Mark Baisley

Every now and again, your teenager gives in to that base temptation and does something impulsive and self-destructive.  It sets them back for a while, but you dust them off, hope they learned their lesson, and get them back on their feet.  American voters are a lot like that.

When the Electoral College voted for Jimmy Carter in 1976, it was like dating that person who your parents anxiously warned was not a good match for you.  But, he seemed so genuine and romantic compared to that boring old Gerald Ford.

Bill Clinton was a fire-red Pontiac Firebird with that big gold eagle painted around the supercharged SD-455 engine protruding through the hood.  The Clinton ride was flashy, fast and dangerous and got us into a lot of trouble.  We came out of it a bit disheveled, but none the worse for wear.

Electing Barack Obama was like, let’s say, getting a face tattoo in the likeness of a Che Guevara.  Somehow over the next 20 years, we should find a way to undo it.  It will involve many painful treatments that fade the impression a little more each time.   And the sooner we begin, the better off we will be.

Daily news reports these days are an ominous drumbeat of our sorry economic condition.  The polls are measuring the regret that America is experiencing for having elected someone to the presidency whose strongest quality is his speaking skill.

And the President’s behavior seems to reflect those of the depressed captain of a rudderless ship, out of wind and out of ideas.  Nothing spoke louder to us than his announcing a pending job creation plan just before retreating to Martha’s Vineyard.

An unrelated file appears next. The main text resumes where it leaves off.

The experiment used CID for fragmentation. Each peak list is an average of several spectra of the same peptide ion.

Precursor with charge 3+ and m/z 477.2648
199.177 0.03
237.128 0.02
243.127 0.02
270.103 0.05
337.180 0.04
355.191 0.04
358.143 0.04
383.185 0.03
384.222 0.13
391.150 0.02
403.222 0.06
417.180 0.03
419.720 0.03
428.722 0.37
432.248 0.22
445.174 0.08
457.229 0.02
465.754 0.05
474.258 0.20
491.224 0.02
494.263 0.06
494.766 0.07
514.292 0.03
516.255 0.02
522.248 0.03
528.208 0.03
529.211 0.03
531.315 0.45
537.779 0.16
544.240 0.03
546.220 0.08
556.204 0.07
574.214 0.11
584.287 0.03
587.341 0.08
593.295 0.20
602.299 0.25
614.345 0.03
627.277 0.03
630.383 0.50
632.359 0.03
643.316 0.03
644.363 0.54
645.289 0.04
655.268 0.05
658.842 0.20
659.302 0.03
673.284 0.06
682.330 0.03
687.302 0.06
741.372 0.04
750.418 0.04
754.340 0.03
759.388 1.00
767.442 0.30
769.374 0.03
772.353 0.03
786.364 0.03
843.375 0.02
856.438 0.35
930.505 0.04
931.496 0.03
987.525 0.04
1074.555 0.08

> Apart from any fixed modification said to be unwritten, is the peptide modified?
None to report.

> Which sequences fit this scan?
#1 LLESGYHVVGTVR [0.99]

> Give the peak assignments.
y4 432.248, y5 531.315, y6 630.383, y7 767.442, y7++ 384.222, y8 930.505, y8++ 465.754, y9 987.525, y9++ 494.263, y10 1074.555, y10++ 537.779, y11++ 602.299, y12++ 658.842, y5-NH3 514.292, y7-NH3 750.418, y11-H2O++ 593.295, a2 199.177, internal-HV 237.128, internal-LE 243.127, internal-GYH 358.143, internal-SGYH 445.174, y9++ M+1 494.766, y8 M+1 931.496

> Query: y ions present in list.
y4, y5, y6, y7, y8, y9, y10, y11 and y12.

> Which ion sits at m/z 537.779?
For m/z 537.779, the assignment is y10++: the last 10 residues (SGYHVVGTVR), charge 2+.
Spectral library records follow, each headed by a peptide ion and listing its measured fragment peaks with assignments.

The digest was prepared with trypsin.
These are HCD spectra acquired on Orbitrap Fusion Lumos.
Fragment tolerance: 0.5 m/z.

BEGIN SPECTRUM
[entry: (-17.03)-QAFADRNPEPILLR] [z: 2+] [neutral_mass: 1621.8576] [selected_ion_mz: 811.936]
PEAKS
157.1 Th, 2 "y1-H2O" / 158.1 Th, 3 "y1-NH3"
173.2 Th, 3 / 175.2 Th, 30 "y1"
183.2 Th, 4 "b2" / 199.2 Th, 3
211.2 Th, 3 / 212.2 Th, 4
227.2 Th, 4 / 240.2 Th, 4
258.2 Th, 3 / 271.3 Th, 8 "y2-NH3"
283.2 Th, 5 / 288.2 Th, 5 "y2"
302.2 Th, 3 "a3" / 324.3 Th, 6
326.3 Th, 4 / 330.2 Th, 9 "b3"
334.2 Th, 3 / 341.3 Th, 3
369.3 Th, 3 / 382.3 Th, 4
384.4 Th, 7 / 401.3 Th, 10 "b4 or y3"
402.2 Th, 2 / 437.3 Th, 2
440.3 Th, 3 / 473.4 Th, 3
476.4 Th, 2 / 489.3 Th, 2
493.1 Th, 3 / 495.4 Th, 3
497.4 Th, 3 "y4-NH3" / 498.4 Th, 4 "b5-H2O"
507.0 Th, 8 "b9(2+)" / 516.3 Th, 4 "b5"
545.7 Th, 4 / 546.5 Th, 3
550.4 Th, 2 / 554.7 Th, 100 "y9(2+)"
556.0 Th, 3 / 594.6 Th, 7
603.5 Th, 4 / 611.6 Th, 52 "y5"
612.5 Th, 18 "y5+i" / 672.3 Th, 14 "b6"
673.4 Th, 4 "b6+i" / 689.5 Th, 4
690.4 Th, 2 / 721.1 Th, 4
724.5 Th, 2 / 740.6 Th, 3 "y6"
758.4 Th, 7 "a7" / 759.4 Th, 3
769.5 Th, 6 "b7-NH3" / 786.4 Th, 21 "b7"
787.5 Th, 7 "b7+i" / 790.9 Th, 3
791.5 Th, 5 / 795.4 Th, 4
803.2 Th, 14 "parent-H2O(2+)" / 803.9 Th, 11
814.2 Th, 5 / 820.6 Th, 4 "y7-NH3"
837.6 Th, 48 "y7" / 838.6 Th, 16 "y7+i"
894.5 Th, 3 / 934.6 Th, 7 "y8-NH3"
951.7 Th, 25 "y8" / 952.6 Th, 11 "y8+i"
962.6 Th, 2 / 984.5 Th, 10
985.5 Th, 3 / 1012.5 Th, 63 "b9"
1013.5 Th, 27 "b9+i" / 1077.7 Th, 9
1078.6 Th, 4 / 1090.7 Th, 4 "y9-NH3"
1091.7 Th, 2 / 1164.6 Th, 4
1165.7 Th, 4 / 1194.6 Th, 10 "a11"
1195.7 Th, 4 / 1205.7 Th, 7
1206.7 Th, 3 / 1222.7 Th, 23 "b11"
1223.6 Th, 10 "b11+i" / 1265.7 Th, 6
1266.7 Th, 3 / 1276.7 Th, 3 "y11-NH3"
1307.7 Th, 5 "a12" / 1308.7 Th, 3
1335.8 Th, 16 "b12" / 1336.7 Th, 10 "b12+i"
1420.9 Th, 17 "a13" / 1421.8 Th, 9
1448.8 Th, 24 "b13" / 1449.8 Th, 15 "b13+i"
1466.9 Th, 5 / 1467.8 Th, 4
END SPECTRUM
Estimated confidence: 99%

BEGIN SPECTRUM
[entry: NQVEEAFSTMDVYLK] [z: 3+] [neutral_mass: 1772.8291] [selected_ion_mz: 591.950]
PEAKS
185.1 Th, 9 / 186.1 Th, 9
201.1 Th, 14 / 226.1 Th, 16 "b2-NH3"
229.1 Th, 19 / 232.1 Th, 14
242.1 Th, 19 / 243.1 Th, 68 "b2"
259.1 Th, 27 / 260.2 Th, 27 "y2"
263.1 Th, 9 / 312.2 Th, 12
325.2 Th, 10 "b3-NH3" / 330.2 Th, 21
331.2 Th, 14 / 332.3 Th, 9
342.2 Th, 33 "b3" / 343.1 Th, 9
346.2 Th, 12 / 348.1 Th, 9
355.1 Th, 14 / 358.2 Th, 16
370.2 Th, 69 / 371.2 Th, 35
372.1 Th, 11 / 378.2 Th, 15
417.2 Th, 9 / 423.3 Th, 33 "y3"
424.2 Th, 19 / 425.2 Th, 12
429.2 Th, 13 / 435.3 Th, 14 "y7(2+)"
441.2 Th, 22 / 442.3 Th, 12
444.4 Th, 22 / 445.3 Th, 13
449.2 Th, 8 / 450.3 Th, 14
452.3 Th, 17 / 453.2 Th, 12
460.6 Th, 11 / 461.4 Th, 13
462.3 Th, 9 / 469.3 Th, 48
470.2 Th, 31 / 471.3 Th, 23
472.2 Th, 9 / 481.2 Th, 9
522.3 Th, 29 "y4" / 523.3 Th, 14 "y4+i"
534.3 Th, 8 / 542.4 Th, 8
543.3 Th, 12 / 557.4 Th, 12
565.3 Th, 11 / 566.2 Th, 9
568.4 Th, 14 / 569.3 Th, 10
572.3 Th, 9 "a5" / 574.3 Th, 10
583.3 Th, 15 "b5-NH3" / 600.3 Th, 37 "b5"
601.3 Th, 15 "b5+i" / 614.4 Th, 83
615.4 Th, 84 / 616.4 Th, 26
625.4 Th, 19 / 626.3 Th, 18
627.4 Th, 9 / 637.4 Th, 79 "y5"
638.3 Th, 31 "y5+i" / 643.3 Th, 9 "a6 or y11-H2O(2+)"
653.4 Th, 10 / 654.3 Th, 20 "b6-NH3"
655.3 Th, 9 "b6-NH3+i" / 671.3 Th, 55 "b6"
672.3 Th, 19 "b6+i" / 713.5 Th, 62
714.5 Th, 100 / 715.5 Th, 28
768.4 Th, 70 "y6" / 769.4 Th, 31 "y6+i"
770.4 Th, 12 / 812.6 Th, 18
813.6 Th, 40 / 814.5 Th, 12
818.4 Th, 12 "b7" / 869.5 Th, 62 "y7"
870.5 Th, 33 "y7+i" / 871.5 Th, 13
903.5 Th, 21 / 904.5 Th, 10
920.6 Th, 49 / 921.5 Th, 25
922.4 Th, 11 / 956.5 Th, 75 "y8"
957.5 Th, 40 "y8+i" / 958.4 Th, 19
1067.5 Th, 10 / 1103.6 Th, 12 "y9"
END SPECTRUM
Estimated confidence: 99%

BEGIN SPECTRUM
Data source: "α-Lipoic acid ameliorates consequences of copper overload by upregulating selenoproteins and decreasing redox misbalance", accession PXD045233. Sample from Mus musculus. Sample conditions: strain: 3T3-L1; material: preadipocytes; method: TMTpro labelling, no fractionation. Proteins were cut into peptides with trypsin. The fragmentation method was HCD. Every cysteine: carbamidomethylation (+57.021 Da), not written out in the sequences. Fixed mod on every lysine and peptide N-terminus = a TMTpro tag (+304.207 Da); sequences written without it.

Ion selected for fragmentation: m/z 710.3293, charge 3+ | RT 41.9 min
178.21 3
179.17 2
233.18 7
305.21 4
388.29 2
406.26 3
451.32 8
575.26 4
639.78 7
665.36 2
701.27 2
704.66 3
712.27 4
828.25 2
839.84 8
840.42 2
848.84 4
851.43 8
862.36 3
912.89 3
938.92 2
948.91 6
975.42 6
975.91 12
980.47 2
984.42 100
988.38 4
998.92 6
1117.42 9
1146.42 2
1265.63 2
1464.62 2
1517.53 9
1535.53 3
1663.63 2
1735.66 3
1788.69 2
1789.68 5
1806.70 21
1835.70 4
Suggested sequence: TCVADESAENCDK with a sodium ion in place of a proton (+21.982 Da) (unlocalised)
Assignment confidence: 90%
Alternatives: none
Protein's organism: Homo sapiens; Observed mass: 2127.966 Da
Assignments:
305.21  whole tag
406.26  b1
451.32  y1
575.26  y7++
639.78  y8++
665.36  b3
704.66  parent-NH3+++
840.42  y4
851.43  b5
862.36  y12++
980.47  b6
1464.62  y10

We remember that it was less than three years ago that President Obama announced his initial plan for a healthy job market, ostensibly showing resultsby January of 2011.  Flanked by a Democratic controlled House and Democratic controlled Senate, President-Elect Obama delivered this assertion in November of 2008:

I did not vote for Mr. Obama, strictly because his political philosophies are as antediluvian as the city of Nod.  But to be honest, once the election was decided, I savored in the moment that America had elected a black president.  With his lovely family, his talented persona and veneer of judgment, my hope was that he would leave the country in no worse a condition than Bill Clinton did.

Mark Baisley

Mark Baisley is a security and intelligence professional